(Created January 1987 and last edited September 2013)
The management of workplace attendance is an important aspect of supervision in the workplace.
The cost of absenteeism is greater than the direct payment of wages and benefits paid durance the absence. Organizations must also consider the indirect costs of staffing, scheduling, re-training, lost productivity, diminished moral, turnover, and opportunity cost. The indirect costs often exceed the direct cost of absenteeism.
The annual cost of absenteeism is $2,500, which includes both direct and indirect costs based on 9.3 days absent (Dabboussy & Uppal, 2012) out of 250 working days (Dabboussy & Uppal, 2012) and an average payroll of $47,771 ("Industrial aggregate excluding unclassified businesses", 2013).
Effective supervisory efforts to manage attendance will affect a relatively small percentage of employees, but will result in substantial savings, increased productivity and morale.
Definition of Absenteeism
Absenteeism is the failure of employees to report for work when they are scheduled to work. Employees who are away from work on recognized holidays, vacations, or approved leaves of absence would not be included.
Causes of Absenteeism
The causes of absenteeism are many and include:
- serious accidents and illness
- low morale
- poor working conditions
- boredom on the job
- lack of job satisfaction
- inadequate leadership and poor supervision
- personal problems (financial, marital, substance abuse, childcare eldercare etc.)
- poor physical fitness
- inadequate nutrition
- transportation problems
- the availability of income protection plans
- excessive workload
- employee discontent
Cost of Absenteeism
Absenteeism may have repercussions, which include:
- Decrease in Productivity
- employees may be carrying an extra workload, or supporting new or replacement staff
- employees may be required to train and orientate new or replacement workers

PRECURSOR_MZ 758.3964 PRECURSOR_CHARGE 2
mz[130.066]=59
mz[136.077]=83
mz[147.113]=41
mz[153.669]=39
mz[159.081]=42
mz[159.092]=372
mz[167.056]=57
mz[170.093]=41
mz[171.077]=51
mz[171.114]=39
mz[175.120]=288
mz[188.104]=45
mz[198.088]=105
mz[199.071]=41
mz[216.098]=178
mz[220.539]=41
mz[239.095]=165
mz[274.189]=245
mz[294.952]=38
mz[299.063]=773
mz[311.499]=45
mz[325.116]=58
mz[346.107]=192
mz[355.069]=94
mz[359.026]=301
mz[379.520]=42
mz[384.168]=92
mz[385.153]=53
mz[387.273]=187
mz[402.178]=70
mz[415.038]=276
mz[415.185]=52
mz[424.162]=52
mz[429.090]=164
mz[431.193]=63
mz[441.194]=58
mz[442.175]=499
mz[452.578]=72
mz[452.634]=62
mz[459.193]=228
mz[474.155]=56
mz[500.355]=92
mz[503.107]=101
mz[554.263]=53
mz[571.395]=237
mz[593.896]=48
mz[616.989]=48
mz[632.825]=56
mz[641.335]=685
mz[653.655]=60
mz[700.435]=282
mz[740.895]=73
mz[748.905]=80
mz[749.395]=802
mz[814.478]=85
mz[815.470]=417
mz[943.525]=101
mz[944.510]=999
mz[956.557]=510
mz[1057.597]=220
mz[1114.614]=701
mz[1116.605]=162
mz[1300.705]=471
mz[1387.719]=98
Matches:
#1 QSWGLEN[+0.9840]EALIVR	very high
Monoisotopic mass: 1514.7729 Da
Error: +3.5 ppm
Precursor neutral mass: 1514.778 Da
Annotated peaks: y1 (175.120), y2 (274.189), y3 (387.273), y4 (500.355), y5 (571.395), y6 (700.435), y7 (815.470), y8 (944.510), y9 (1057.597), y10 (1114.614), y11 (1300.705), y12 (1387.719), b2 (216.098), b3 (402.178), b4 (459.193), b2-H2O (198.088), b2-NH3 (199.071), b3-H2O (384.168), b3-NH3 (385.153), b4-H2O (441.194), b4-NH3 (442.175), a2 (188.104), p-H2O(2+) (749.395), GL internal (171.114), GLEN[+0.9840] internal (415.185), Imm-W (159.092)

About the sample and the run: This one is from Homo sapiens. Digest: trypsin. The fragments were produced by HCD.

- staff morale and employee service may suffer
- Financial Costs
- overtime or agency cost for replacement workers
- cost of self-insured income protection plans
- premium costs may rise for insured plans
- Administrative Costs
- staff time is required to secure replacement employees or to re-assign the remaining employees
- staff time is required to maintain and control absenteeism
Do You Have An Absenteeism Problem?
Many organizations allocate 3% of their labour budget for absenteeism based on an average of eight (8) working days missed per employee annually. Since the rate of absenteeism varies by industry, division and department it is best to compare to the most relevant benchmark available.
Sources of Absenteeism Statistics
Labour Reports, Workers' Compensation Board Statistics and Statistics Canada provide paid sick leave statistics.
Trends in Absenteeism
Surveys indicate the following generalities in absenteeism:
- The higher the rate of pay and the greater the length of service of the employee, the fewer the absences
- As an organization grows, there is a tendency towards higher rates of absenteeism
- Women are absent more frequently than men
- Single employees are absent more frequently than married employees
- Younger employees are absent more frequently than older employees
- Older employees are absent for longer periods of time than younger employees
- Unionized organizations have higher absenteeism rates than non-unionized organizations
The definition, causes, affects on productivity, and costs of absenteeism are quite clear. The challenge is to develop methods that support attendance and control absenteeism, in such a way as not to create mistrust, costly administrative procedures and systems avoidance. Traditional methods of absenteeism control exclusively utilizing disciplinary procedures have proven to be ineffective. It is almost impossible to create a fair disciplinary procedure, because even well run disciplinary systems, which treat similar actions with consistent repercussions, are usually seen as unfair. This perception is common, because discipline alone neither identifies nor addresses the root causes of absenteeism. Every employee who takes time off in defiance of company regulations has reasons, which they believe justifies their actions. Unless a management attendance program identifies and addresses the causes of employee absenteeism, it will be ineffective and viewed as unfair. Traditional disciplinary programs alone can, at best, give the illusion of control. It is no secret that there are ways to beat even the best systems. The fear of discipline often only increases the desire to avoid management systems.